Motivation: Struggling to Follow Through and Focusing on the Essentials

Meg LarsenMay 16, 2020

I’ve been on a roll the past couple of days when it comes to home maintenance. This evening, while tidying up the house from the day’s activities of projects, chores, and eating, I caught myself thinking, “Gosh, I wish I were always this motivated to keep the house clean.” We all struggle with this right? We love the feeling of a clean and tidy home, but somehow, despite our best efforts, it gets away from us time and time again.

I used to think it was simply a matter of being too busy, but this pandemic has shown me that regardless of how much or how little time I have at home, I still struggle in this area. This “getting away from us,” of course, exists on a spectrum. As a generally pretty clean person, my version of messy is usually not more than a stack of clean dishes piling up on the drying rack, a collection of remotes, books, and electronic cables strewn about the living room, an unmade bed, and a sink that’s a week or two overdue for a wipe-down. I recognize that for many people, this still falls well within the bounds of a clean house. The point is, however,  whatever your definition of tidy is, and however much free time (or lack thereof) you have, most of us still fail to live up to our own standards when it comes to taking care of our homes and often struggle over the guilt we feel as a result.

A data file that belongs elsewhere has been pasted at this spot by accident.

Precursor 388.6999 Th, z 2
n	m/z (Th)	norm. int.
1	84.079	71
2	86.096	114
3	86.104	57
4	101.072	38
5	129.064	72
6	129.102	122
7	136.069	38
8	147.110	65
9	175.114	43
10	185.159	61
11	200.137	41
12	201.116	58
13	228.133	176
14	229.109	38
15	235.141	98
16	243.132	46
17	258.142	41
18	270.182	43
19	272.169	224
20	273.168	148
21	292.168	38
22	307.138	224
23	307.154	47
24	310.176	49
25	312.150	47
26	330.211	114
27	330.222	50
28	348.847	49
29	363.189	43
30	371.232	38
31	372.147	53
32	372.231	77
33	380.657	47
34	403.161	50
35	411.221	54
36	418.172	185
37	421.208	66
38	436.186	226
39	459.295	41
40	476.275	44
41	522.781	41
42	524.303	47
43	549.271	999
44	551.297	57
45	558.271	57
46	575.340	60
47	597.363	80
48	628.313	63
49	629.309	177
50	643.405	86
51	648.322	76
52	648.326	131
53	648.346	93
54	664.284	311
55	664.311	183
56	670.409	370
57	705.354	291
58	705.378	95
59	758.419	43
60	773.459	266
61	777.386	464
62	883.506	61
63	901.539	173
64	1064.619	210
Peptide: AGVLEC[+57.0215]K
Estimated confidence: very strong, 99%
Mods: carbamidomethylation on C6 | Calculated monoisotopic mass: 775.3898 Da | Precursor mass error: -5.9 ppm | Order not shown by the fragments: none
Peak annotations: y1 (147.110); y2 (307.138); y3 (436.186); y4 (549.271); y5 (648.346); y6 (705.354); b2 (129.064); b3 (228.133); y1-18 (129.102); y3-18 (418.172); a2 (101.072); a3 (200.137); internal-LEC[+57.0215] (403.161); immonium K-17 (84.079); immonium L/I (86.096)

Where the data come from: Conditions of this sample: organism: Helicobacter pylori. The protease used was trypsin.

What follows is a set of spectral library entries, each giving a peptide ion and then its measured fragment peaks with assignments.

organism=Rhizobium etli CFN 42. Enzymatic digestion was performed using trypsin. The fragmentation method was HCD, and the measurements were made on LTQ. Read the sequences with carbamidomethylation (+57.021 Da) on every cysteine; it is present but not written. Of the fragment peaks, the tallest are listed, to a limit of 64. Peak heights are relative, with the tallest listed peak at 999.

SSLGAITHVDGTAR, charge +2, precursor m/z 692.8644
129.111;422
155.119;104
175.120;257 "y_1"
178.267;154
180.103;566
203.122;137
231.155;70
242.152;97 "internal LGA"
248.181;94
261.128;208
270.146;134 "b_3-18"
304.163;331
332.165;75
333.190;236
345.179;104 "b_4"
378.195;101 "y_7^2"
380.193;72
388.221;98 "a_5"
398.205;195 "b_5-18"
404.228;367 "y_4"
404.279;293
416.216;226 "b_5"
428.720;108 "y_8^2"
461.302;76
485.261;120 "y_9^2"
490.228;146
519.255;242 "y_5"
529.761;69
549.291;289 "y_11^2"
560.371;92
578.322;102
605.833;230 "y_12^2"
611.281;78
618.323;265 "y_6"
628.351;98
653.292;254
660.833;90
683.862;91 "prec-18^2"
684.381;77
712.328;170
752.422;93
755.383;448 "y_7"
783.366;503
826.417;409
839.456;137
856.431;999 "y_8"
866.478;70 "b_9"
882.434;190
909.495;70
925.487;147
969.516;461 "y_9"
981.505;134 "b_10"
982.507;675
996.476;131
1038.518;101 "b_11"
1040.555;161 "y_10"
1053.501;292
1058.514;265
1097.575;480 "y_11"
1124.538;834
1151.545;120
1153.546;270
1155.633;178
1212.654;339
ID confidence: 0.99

This motivation-guilt cycle isn’t limited to home maintenance. We experience it when we struggle with maintaining healthier eating habits, setting budgets, starting projects, losing weight, reading more, getting frustrated less, and so on and so forth until our heads start to spin and we nurse our failure with a large glass of wine (which reminds us of another failed attempt–drinking less). This train of thought got me curious about motivation–what function it serves, how wet get it, what we need to do to maintain it, and if there’s a way to get off the guilt cycle. I discovered the answers to these questions, but not in the way I was expecting. 


In an article from VeryWell Mind, motivation is defined as

“the process that initiates, guides, and maintains goal-oriented behaviors” [1].

So it’s important to first note that motivation is intrinsically tied to our goals.  Why do we set goals? Studies show that goal-setting is naturally hard-wired into our brains as humans and provides numerous benefits to us including positive effects on our behavior, job performance, and energy [2]. Goals are natural and they are good for us; motivation is what allows us to pursue those goals.